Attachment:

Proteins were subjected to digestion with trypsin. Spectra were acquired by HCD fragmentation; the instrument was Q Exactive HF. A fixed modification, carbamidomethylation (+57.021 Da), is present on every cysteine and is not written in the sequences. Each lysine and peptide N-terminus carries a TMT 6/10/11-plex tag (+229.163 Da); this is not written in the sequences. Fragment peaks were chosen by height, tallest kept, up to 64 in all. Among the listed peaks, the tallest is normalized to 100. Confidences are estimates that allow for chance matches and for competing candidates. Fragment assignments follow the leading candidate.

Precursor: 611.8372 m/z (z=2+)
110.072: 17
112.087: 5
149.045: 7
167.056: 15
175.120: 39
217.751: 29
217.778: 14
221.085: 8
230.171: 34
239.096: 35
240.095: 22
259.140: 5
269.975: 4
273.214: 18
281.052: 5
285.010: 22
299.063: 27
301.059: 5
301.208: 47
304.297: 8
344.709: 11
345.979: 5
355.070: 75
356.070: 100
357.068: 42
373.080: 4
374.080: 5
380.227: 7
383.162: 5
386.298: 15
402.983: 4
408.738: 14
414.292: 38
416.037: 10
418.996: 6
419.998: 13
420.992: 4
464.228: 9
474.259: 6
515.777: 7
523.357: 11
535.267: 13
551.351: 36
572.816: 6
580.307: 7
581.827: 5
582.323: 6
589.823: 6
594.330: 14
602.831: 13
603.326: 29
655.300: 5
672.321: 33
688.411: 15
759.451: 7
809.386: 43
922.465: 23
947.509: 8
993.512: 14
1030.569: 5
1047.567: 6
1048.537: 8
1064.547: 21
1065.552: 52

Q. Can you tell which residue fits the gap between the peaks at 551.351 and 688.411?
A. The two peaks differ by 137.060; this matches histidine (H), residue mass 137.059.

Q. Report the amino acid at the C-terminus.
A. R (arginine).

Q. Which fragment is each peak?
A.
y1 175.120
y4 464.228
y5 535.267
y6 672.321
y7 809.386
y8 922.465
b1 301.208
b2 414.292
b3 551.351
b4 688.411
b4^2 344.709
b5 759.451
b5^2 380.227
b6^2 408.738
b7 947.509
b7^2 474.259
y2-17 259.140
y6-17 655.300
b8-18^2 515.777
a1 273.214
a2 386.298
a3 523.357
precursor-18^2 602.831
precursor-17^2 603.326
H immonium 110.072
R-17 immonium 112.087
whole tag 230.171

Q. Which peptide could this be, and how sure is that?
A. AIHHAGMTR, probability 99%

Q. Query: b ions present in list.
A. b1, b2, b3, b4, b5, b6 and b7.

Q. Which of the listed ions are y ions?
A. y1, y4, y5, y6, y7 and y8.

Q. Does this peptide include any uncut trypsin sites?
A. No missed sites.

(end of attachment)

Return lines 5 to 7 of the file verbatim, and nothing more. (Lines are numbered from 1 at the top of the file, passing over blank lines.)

149.045: 7
167.056: 15
175.120: 39